Duracool and Envirosafe are two brands that approximate the percentages I like (I mix my own). FWIW. no flames , please, as I'm not recommending it for use, just information.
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  #5  
Old 01-07-2003, 07:07 PM
LarryBible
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I'm afraid you missed my point. He was talking about MIXING these refrigerants with R12 which risks CONTAMINATING OUR R12 supply.

Sure most anything is "compatible" with anything, but PLEASE don't contaminate our last remaining R12.

Have a great day,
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  #6  
Old 01-07-2003, 07:19 PM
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SMS - get your 609 certification - costs about $20-$25. Once you have that, you can buy your own R-12.

As Larry posted elsewhere today, R-12 is getting cheaper. It's ALOT cheaper than retrofitting an R-12 system for R-134 which in my opinion is not very effective in a car that was designed for R-12.

After you have the juice in had, search around the archives here for tips on "hot-wiring" the pressure switch on the receiver dryer. When a system is bone dry, it will not engage. You hot wire it to charge it up and possibly add a little dye while doing this to help locate the leak.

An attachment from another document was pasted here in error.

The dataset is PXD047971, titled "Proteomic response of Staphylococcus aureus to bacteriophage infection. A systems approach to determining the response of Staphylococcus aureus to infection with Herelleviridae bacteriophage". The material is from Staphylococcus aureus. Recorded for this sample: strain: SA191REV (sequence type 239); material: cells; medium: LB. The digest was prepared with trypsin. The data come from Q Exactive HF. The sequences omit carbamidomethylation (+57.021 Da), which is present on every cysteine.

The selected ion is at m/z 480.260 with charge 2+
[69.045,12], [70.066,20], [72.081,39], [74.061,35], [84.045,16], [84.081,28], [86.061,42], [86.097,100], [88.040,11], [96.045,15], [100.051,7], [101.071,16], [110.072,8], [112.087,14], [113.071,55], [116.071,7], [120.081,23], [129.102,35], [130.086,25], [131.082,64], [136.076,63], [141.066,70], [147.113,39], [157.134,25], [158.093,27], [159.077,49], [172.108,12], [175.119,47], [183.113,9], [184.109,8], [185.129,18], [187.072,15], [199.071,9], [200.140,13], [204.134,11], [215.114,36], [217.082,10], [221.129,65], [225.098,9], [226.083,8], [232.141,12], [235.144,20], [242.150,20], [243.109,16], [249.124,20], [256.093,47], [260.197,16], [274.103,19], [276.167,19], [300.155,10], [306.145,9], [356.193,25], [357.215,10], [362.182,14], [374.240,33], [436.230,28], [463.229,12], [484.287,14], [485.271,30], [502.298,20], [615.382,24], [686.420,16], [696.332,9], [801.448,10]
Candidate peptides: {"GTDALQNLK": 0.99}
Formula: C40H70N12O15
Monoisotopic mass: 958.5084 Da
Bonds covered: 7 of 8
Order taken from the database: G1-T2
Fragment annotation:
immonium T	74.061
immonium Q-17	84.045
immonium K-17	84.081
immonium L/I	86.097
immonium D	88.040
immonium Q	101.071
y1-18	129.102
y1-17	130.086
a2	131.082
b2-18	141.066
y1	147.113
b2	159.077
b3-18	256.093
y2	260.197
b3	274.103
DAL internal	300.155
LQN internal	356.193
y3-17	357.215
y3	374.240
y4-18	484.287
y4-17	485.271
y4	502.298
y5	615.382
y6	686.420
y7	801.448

I'm not suggesting that a couple of cans of R-12 is cheap. I am saying it's cheaper than most any other approach and as Larry pointed out, you don't end up with a "mix".

My 2 cents.

PS - Kinda strange that we're talking about R-12 in January?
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  #7  
Old 01-07-2003, 08:27 PM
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sms states "there is no freon in the system".

I'm NOT suggesting a mixture or "top off", but rather a test and then EVACUATION. Total flush of system would suit me fine also, since it's been inoperative for a while. My use of the word "compatable" refers to the dessicant material in the dryer, refrigerant oil and "O" ring materials used in the R12 system, not inter-gas compatability.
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  #8  
Old 01-08-2003, 08:38 AM
LarryBible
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I owe an apology here. I mixed up some threads and thought that it was in this thread that it was suggested that R12 be MIXED.

I get in too big of a hurry sometimes.

I would like to comment on flushing. There is no need for the use of flushing agents unless there has been a compressor failure, or you are converting to a different refrigerant or oil type.